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Behavioural Neurology
Volume 24, Issue 1, Pages 95-106

Consciousness in Non-Epileptic Attack Disorder

M. Reuber1 and M. Kurthen2

1Academic Neurology Unit, University of Sheffield, Royal Hallamshire Hospital, Sheffield, UK
2Swiss Epilepsy Centre, Zürich, Switzerland

Received 23 March 2011; Accepted 23 March 2011

Copyright © 2011 Hindawi Publishing Corporation and the authors. This is an open access article distributed under the Creative Commons Attribution License, which permits unrestricted use, distribution, and reproduction in any medium, provided the original work is properly cited.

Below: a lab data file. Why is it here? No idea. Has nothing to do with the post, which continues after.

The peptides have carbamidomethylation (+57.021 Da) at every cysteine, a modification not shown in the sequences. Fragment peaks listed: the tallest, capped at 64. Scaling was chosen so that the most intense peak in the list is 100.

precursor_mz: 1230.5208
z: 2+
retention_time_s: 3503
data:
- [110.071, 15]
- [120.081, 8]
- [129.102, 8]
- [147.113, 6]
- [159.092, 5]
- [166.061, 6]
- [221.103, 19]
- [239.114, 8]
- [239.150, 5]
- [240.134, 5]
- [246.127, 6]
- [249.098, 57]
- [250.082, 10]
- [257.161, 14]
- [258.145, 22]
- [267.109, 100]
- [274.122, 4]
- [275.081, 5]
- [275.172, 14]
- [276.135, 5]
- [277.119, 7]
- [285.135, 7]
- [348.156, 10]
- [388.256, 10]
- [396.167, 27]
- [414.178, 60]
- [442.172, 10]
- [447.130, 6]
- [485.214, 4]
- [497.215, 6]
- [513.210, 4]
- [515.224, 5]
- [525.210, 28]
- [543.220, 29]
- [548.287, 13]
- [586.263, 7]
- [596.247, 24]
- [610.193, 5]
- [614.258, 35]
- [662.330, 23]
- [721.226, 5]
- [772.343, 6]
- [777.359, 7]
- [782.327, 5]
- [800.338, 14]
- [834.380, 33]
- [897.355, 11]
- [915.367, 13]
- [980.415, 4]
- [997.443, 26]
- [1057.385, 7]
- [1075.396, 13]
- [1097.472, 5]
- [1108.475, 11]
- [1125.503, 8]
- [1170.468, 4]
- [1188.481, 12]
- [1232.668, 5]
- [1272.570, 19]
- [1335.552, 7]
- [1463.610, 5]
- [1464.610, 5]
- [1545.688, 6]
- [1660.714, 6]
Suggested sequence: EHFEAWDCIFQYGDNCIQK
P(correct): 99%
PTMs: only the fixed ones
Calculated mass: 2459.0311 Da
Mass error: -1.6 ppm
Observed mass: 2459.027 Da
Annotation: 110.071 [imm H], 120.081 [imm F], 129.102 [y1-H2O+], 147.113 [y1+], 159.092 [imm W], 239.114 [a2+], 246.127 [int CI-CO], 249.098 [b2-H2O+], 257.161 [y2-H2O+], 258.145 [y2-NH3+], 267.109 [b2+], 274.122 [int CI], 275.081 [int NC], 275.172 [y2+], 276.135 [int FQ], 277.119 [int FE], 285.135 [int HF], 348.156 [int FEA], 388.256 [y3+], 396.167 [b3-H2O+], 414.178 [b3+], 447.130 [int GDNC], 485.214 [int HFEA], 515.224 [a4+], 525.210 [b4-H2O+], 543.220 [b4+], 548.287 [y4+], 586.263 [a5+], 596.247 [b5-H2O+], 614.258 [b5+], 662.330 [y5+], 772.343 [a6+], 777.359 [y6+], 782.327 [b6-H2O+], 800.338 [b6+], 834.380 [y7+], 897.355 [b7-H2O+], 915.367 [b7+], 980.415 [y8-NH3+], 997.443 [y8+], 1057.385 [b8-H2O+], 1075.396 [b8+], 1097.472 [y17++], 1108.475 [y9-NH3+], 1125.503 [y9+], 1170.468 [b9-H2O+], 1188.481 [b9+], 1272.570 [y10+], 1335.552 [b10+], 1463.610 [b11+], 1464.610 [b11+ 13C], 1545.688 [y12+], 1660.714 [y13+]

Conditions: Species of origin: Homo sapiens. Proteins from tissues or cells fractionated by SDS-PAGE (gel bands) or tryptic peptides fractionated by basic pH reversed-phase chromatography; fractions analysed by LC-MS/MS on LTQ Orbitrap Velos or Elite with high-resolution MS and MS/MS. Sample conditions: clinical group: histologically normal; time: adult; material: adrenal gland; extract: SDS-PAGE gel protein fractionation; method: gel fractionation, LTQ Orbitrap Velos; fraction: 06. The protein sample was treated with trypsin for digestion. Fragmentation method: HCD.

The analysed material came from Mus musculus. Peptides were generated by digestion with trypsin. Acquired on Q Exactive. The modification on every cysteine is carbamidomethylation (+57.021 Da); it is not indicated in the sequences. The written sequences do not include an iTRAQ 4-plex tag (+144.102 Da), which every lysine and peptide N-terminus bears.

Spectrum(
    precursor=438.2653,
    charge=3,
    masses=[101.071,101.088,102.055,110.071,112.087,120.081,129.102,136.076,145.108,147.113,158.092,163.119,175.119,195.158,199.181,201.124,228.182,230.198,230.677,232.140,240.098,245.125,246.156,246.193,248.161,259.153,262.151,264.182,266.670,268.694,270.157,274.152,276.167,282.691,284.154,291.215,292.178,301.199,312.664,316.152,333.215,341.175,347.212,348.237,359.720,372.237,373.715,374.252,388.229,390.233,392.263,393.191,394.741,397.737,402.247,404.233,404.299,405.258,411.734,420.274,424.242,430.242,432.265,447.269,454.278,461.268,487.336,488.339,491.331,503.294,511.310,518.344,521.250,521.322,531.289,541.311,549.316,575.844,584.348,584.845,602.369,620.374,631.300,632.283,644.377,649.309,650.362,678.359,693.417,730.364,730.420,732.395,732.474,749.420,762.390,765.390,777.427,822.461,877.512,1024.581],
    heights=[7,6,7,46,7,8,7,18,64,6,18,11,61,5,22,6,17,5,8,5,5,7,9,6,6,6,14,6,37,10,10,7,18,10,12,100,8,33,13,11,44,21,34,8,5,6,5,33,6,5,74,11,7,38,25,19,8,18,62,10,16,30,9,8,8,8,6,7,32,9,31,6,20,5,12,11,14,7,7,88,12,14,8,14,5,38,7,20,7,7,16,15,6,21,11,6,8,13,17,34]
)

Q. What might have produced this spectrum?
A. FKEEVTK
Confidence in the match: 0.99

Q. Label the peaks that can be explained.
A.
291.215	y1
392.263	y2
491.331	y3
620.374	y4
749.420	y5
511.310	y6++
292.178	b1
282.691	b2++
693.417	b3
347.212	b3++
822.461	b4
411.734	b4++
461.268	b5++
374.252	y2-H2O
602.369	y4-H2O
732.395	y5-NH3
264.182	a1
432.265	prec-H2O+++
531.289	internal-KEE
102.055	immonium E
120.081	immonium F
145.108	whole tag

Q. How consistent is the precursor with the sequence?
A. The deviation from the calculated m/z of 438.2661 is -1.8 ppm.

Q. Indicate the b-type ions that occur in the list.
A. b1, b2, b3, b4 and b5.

Non-epileptic attack disorder (NEAD) is one of the most important differential diagnoses of epilepsy. Impairment of consciousness is the key feature of non-epileptic attacks (NEAs). The first half of this review summarises the clinical research literature featuring observations relating to consciousness in NEAD. The second half places this evidence in the wider context of the recent discourse on consciousness in neuroscience and the philosophy of mind. We argue that studies of consciousness should not only distinguish between the ‘level’ and ‘content’ of consciousness but also between ‘phenomenal consciousness’ (consciousness of states it somehow “feels to be like”) and ‘access consciousness’ (having certain ‘higher’ cognitive processes at one’s disposal). The existing evidence shows that there is a great intra- and interindividual variability of NEA experience. However, in most NEAs phenomenal experience – and, as a precondition for that experience, vigilance or wakefulness – is reduced to a lesser degree than in those epileptic seizures involving impairment of consciousness. In fact, complete loss of “consciousness” is the exception rather than the rule in NEAs. Patients, as well as external observers, may have a tendency to overestimate impairments of consciousness during the seizures.